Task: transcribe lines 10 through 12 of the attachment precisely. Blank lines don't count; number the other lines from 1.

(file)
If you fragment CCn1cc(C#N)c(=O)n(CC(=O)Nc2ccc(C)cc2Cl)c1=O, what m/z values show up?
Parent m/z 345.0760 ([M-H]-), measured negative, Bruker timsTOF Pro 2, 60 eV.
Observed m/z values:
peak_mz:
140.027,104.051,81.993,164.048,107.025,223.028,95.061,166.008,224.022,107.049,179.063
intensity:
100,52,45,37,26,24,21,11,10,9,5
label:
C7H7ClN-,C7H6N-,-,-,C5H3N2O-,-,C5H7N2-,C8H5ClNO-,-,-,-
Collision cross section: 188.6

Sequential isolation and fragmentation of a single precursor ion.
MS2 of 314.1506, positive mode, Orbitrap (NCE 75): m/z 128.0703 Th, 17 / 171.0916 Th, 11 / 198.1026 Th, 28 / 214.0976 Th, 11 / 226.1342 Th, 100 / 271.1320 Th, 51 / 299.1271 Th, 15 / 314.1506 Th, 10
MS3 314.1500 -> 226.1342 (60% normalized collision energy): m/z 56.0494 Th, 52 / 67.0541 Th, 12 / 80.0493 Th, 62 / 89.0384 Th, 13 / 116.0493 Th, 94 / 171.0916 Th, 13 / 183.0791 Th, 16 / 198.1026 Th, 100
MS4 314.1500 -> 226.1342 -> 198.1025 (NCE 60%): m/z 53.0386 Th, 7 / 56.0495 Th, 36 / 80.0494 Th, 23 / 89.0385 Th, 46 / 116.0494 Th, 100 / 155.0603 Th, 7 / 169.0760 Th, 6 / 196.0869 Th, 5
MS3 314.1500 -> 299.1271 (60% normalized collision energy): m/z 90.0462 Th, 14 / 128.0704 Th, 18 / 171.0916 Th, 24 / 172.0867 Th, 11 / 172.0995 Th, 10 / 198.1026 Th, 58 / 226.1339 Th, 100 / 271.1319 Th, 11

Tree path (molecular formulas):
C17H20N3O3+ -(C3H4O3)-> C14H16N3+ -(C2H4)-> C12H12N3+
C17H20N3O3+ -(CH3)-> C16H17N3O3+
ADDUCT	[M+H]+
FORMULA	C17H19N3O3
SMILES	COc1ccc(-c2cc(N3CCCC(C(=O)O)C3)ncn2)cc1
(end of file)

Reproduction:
Collision cross section: 188.6

Sequential isolation and fragmentation of a single precursor ion.
MS2 of 314.1506, positive mode, Orbitrap (NCE 75): m/z 128.0703 Th, 17 / 171.0916 Th, 11 / 198.1026 Th, 28 / 214.0976 Th, 11 / 226.1342 Th, 100 / 271.1320 Th, 51 / 299.1271 Th, 15 / 314.1506 Th, 10